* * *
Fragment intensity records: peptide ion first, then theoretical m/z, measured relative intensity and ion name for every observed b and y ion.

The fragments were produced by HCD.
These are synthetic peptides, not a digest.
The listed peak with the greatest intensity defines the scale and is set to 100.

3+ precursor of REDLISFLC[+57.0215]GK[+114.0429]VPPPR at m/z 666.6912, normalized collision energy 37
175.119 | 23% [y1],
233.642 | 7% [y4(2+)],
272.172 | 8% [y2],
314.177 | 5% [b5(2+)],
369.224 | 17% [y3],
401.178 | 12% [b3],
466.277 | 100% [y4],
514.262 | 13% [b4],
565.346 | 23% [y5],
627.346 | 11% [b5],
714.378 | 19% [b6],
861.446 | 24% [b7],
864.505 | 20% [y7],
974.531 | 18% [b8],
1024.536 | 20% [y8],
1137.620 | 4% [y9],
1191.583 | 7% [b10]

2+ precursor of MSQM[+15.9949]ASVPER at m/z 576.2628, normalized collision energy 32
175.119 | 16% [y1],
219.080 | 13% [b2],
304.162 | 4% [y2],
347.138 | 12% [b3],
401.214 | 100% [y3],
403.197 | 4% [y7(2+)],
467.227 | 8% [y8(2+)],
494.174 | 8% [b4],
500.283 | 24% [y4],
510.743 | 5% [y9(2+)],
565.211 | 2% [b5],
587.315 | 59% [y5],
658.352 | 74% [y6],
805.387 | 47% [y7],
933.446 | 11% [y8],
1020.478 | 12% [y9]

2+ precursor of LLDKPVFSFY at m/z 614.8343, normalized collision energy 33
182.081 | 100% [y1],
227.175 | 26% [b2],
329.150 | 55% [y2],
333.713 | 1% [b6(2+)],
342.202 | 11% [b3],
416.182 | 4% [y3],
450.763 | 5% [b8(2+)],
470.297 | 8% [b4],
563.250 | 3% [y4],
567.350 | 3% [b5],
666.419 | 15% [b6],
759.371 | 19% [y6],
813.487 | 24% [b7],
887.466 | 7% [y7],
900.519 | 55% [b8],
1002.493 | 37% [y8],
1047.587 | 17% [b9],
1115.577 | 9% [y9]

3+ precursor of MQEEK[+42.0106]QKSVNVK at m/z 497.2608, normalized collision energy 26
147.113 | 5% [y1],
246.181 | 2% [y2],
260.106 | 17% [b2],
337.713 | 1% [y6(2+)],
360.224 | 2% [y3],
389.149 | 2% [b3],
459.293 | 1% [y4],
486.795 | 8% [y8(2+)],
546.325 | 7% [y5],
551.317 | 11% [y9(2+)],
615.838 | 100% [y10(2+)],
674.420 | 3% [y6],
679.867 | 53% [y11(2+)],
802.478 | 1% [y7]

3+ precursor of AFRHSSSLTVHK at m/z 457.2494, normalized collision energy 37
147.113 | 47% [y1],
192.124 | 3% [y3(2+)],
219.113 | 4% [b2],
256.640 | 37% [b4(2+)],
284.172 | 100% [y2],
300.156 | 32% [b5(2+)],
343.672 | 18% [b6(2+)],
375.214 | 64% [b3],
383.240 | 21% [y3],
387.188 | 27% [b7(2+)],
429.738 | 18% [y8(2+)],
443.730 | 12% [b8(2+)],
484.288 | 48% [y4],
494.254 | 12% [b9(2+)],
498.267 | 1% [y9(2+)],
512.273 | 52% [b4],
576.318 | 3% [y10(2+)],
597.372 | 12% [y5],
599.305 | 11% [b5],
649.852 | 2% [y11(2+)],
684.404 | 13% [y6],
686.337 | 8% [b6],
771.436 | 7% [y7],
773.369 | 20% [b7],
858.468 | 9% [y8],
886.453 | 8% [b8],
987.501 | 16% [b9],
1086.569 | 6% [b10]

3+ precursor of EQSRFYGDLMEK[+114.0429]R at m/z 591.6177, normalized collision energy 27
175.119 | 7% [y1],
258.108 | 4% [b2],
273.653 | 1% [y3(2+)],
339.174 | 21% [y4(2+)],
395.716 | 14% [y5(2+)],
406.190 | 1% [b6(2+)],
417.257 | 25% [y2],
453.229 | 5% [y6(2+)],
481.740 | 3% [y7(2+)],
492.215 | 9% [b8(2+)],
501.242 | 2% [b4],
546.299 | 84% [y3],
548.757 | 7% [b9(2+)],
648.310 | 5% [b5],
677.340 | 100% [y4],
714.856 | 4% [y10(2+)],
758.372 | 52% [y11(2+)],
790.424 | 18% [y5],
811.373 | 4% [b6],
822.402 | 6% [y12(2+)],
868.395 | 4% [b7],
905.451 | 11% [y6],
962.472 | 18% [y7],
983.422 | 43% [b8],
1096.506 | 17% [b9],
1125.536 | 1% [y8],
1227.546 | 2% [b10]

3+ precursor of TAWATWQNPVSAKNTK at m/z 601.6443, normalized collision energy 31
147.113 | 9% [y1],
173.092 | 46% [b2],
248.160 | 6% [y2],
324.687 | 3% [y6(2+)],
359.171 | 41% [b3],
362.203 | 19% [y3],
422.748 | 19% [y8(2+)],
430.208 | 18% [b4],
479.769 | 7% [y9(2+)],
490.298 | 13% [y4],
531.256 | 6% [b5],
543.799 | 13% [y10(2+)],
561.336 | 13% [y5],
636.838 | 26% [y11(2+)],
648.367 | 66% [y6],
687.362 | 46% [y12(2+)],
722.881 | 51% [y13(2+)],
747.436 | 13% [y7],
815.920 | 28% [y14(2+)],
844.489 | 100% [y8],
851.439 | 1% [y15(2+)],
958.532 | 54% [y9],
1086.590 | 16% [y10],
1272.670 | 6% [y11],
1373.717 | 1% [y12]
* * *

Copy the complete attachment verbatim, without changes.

Fragment intensity records: peptide ion first, then theoretical m/z, measured relative intensity and ion name for every observed b and y ion.

The fragments were produced by HCD.
These are synthetic peptides, not a digest.
The listed peak with the greatest intensity defines the scale and is set to 100.

3+ precursor of REDLISFLC[+57.0215]GK[+114.0429]VPPPR at m/z 666.6912, normalized collision energy 37
175.119 | 23% [y1],
233.642 | 7% [y4(2+)],
272.172 | 8% [y2],
314.177 | 5% [b5(2+)],
369.224 | 17% [y3],
401.178 | 12% [b3],
466.277 | 100% [y4],
514.262 | 13% [b4],
565.346 | 23% [y5],
627.346 | 11% [b5],
714.378 | 19% [b6],
861.446 | 24% [b7],
864.505 | 20% [y7],
974.531 | 18% [b8],
1024.536 | 20% [y8],
1137.620 | 4% [y9],
1191.583 | 7% [b10]

2+ precursor of MSQM[+15.9949]ASVPER at m/z 576.2628, normalized collision energy 32
175.119 | 16% [y1],
219.080 | 13% [b2],
304.162 | 4% [y2],
347.138 | 12% [b3],
401.214 | 100% [y3],
403.197 | 4% [y7(2+)],
467.227 | 8% [y8(2+)],
494.174 | 8% [b4],
500.283 | 24% [y4],
510.743 | 5% [y9(2+)],
565.211 | 2% [b5],
587.315 | 59% [y5],
658.352 | 74% [y6],
805.387 | 47% [y7],
933.446 | 11% [y8],
1020.478 | 12% [y9]

2+ precursor of LLDKPVFSFY at m/z 614.8343, normalized collision energy 33
182.081 | 100% [y1],
227.175 | 26% [b2],
329.150 | 55% [y2],
333.713 | 1% [b6(2+)],
342.202 | 11% [b3],
416.182 | 4% [y3],
450.763 | 5% [b8(2+)],
470.297 | 8% [b4],
563.250 | 3% [y4],
567.350 | 3% [b5],
666.419 | 15% [b6],
759.371 | 19% [y6],
813.487 | 24% [b7],
887.466 | 7% [y7],
900.519 | 55% [b8],
1002.493 | 37% [y8],
1047.587 | 17% [b9],
1115.577 | 9% [y9]

3+ precursor of MQEEK[+42.0106]QKSVNVK at m/z 497.2608, normalized collision energy 26
147.113 | 5% [y1],
246.181 | 2% [y2],
260.106 | 17% [b2],
337.713 | 1% [y6(2+)],
360.224 | 2% [y3],
389.149 | 2% [b3],
459.293 | 1% [y4],
486.795 | 8% [y8(2+)],
546.325 | 7% [y5],
551.317 | 11% [y9(2+)],
615.838 | 100% [y10(2+)],
674.420 | 3% [y6],
679.867 | 53% [y11(2+)],
802.478 | 1% [y7]

3+ precursor of AFRHSSSLTVHK at m/z 457.2494, normalized collision energy 37
147.113 | 47% [y1],
192.124 | 3% [y3(2+)],
219.113 | 4% [b2],
256.640 | 37% [b4(2+)],
284.172 | 100% [y2],
300.156 | 32% [b5(2+)],
343.672 | 18% [b6(2+)],
375.214 | 64% [b3],
383.240 | 21% [y3],
387.188 | 27% [b7(2+)],
429.738 | 18% [y8(2+)],
443.730 | 12% [b8(2+)],
484.288 | 48% [y4],
494.254 | 12% [b9(2+)],
498.267 | 1% [y9(2+)],
512.273 | 52% [b4],
576.318 | 3% [y10(2+)],
597.372 | 12% [y5],
599.305 | 11% [b5],
649.852 | 2% [y11(2+)],
684.404 | 13% [y6],
686.337 | 8% [b6],
771.436 | 7% [y7],
773.369 | 20% [b7],
858.468 | 9% [y8],
886.453 | 8% [b8],
987.501 | 16% [b9],
1086.569 | 6% [b10]

3+ precursor of EQSRFYGDLMEK[+114.0429]R at m/z 591.6177, normalized collision energy 27
175.119 | 7% [y1],
258.108 | 4% [b2],
273.653 | 1% [y3(2+)],
339.174 | 21% [y4(2+)],
395.716 | 14% [y5(2+)],
406.190 | 1% [b6(2+)],
417.257 | 25% [y2],
453.229 | 5% [y6(2+)],
481.740 | 3% [y7(2+)],
492.215 | 9% [b8(2+)],
501.242 | 2% [b4],
546.299 | 84% [y3],
548.757 | 7% [b9(2+)],
648.310 | 5% [b5],
677.340 | 100% [y4],
714.856 | 4% [y10(2+)],
758.372 | 52% [y11(2+)],
790.424 | 18% [y5],
811.373 | 4% [b6],
822.402 | 6% [y12(2+)],
868.395 | 4% [b7],
905.451 | 11% [y6],
962.472 | 18% [y7],
983.422 | 43% [b8],
1096.506 | 17% [b9],
1125.536 | 1% [y8],
1227.546 | 2% [b10]

3+ precursor of TAWATWQNPVSAKNTK at m/z 601.6443, normalized collision energy 31
147.113 | 9% [y1],
173.092 | 46% [b2],
248.160 | 6% [y2],
324.687 | 3% [y6(2+)],
359.171 | 41% [b3],
362.203 | 19% [y3],
422.748 | 19% [y8(2+)],
430.208 | 18% [b4],
479.769 | 7% [y9(2+)],
490.298 | 13% [y4],
531.256 | 6% [b5],
543.799 | 13% [y10(2+)],
561.336 | 13% [y5],
636.838 | 26% [y11(2+)],
648.367 | 66% [y6],
687.362 | 46% [y12(2+)],
722.881 | 51% [y13(2+)],
747.436 | 13% [y7],
815.920 | 28% [y14(2+)],
844.489 | 100% [y8],
851.439 | 1% [y15(2+)],
958.532 | 54% [y9],
1086.590 | 16% [y10],
1272.670 | 6% [y11],
1373.717 | 1% [y12]